Appeal from order of Court of Common Pleas of Beaver County, No. 1411 of 1972, in case of Commonwealth of Pennsylvania ex rel. Jacquelyn L. Grillo v. John F. Shuster, Jr., John F. Shuster, Sr. and Anna Shuster.
Alfred L. Steff, Jr., with him Gretchen Sohn Reed, and Wallover, Reed & Steff, for appellant.
Charles F. Bowers, Jr., for appellee.
Wright, P. J., Watkins, Jacobs, Hoffman, Cercone, and Spaeth, JJ. (Spaulding, J., absent). Opinion by Spaeth, J. Jacobs, Hoffman, and Cercone, JJ., concur in the result. Wright, P. J., and Watkins, J., would affirm on the opinion of the court below. Spaulding, J., did not participate in the consideration or decision of this case.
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This is an appeal from the denial of a petition for a writ of habeas corpus. Appellant seeks by the petition to gain custody of her three daughters, who are 6, 9,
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and 11 years old. Appellant is the natural mother, appellee John F. Shuster, Jr., the natural father. They were divorced on June 1, 1970; by agreement, custody of the children was granted to appellee, and the children have lived with him for the past three years. On June 28, 1971, appellant remarried; in September, 1971, appellee did. Appellant filed her petition for habeas corpus in October, 1972. It was denied by order of November 30, 1972. In assigning error, appellant contends that the court below did not properly apply two interrelated principles: (1) that the ultimate question in a custody case is what will serve the best interests of the children; and (2) that it should be presumed that the best interests of children of "tender years" will be served by granting custody to their natural mother.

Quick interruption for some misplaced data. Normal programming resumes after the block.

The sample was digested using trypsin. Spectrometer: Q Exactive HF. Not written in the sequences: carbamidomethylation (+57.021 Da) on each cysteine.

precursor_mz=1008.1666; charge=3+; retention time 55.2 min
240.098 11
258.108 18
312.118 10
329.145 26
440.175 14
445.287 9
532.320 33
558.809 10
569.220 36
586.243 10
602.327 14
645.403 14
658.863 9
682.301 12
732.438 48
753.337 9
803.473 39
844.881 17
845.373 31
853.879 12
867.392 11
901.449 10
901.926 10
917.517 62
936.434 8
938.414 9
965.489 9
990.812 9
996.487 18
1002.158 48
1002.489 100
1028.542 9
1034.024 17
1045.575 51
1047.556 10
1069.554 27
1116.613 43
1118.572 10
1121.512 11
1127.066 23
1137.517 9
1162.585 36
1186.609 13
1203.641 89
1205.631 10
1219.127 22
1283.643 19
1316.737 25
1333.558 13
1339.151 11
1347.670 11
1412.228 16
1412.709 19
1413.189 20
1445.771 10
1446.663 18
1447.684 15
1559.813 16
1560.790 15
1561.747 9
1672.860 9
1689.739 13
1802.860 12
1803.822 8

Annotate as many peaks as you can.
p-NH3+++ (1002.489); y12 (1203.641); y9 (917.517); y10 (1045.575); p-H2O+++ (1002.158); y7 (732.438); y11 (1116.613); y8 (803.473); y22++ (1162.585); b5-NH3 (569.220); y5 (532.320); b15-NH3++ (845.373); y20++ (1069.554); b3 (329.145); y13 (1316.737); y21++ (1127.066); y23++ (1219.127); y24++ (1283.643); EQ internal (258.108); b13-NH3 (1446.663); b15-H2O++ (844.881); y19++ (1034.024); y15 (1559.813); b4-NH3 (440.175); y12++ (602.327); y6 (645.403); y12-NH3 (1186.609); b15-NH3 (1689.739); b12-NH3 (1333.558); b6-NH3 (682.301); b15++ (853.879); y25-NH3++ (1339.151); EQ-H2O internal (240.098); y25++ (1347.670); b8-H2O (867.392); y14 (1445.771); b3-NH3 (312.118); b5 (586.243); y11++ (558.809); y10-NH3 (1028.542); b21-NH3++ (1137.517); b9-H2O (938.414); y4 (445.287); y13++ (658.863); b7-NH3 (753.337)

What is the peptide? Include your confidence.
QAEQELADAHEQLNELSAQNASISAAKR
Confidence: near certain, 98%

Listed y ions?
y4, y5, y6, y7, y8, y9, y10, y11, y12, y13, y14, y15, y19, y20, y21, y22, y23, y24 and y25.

Child custody cases are among the most subtle and complex of all cases, and the attempt to resolve the bitter disputes they engender has been a constant challenge to the courts. In one of the first recorded decisions in western history the judge devised an extreme but effective procedure to determine which of two contending women should have custody of a child.*fn1 If our procedures are to be effective, we must constantly reappraise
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them. It will not do to rely upon unexamined legal presumptions or simple syllogisms.
There is no doubt that as a matter of law, not to mention common sense, the ultimate question in a child custody case is what will serve the best interests of the child: "It is well-settled that the best interest of the child is paramount in contests between parents for custody of minor children. Cochran Appeal, 394 Pa. 162, 145 A.2d 857 (1958); Com. ex rel. Graham v. Graham, 367 Pa. 553, 80 A.2d 829 (1951)." Commonwealth ex rel. Parikh v. Parikh, 449 Pa. 105, 107-108, 296 A.2d 625, 627 (1972).*fn2 The difficulty arises when one examines the manner in which the courts have tried to implement this principle.
Rather than struggle with the intricacies of the particular situation confronting a particular child, courts too often speak in terms of the presumption, here urged upon us by appellant, that if the child is of "tender years", the best interests of the child will be served by granting custody to the mother. Indeed so often has this been said that the presumption has by repetition gathered such strength as to put the burden on the father to show "compelling reasons" why the mother should not have custody. Commonwealth ex rel. Logue v. Logue, 194 Pa. Superior Ct. 210, 166 A.2d 60 (1960) (collecting ...